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- Inspired by the work of artists like Henry Matisse, Ray Eames and Anni Albers, designer Chloe Varelidi, an architect, turned play designer and a mom-of-two, designed Follies as a toy that can be both wildly fun and stylish enough to pass as art.
- Follies are big building shapes that kids connect to create whatever their imagination comes up with; a spaceship, a puppet theater, a playhouse, the possibilities are endless.
- Follies feature an intuitive play pattern with a unique award-winning design that fosters creativity and STEM skills.
- Boasting chic patterns inspired by architecture movements, Follies will quickly convince adults to display them as decor in the playroom or anywhere else at home.
- And don’t think the beautiful design means this toy isn’t kid-friendly. With a timeless and intuitive building play pattern, Follies are crowd-pleasers—kids build their own structure in minutes and play with them for hours.
- Ideal for busy parents: unlike other products in the market, Follies don’t require an adult to help kids build their creations.
- No more bulky junk: Easy to store and washable, Follies are designed for families who don’t have space for giant pillows, forts or inflatables taking over their living room.
- Follies are made from 100% non-toxic and recyclable plastic foam, and are US, Canada and EU certified by an independent toy lab.
“Children are rarely credited for appreciating good design or having a sense of aesthetics. However we know that developmentally that is not true; Maria Montessori for example considered aesthetics a key part of her curriculum. But toys commonly under estimate a child's intelligence and capacity to appreciate beauty let alone given permission to create a giant art structure.” Varelidi said.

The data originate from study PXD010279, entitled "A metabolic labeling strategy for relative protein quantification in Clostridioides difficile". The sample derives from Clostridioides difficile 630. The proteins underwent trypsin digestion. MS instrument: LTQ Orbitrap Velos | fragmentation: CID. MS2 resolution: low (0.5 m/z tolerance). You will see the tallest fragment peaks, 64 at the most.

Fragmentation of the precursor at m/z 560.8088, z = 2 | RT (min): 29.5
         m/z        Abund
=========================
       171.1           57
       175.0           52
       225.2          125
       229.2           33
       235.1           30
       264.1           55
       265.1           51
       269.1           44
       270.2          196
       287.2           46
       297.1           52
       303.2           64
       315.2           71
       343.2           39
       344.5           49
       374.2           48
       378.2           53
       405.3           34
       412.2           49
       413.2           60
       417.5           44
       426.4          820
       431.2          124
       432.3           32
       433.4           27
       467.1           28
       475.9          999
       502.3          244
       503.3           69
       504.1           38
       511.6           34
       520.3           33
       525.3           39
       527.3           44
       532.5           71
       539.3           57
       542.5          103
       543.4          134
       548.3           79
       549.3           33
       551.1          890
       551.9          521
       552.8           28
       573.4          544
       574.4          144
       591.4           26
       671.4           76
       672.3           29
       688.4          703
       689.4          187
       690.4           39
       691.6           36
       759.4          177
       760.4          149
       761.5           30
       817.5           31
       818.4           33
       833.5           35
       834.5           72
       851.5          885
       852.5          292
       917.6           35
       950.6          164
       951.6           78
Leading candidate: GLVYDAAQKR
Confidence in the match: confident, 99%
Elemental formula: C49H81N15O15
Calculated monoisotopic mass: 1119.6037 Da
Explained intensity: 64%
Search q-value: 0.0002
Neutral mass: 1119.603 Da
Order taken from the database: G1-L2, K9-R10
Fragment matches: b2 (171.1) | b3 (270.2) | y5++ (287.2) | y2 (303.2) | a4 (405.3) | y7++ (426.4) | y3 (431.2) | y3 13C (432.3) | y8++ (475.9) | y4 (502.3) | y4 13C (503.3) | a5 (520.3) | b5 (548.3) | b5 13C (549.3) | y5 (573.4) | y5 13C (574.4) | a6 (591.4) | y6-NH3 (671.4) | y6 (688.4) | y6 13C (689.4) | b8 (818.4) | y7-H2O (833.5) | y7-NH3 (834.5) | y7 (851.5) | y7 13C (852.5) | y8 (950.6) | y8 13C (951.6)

“That’s why we wanted to design something that empowered children to build their own kind of art installation from scratch. And have that look absolutely beautiful but also a bit silly, like sticking your tongue out to grown ups.”
Varelidi started designing Follies in 2017 while working with refugee communities in Greece, who had no access to playgrounds.
“Play is essential in keeping our children healthy and happy. It is in fact a right enshrined in the United Nations Convention on the Rights of the Child.” Varelidi said. “However playgrounds can cost several thousands of dollars to install.” Designed as an affordable alternative, Follies hopes to bring back play for children everywhere.
Committed to social impact, Follies has released an open source version of the toy with an exciting new partnership in the works. With pilots of Follies run in refugee camps in Greece, and a commitment to donate kits to the Homeless Children’s Playtime Project in Washington, D.C., Follies is a commercial toy that hopes to make a difference.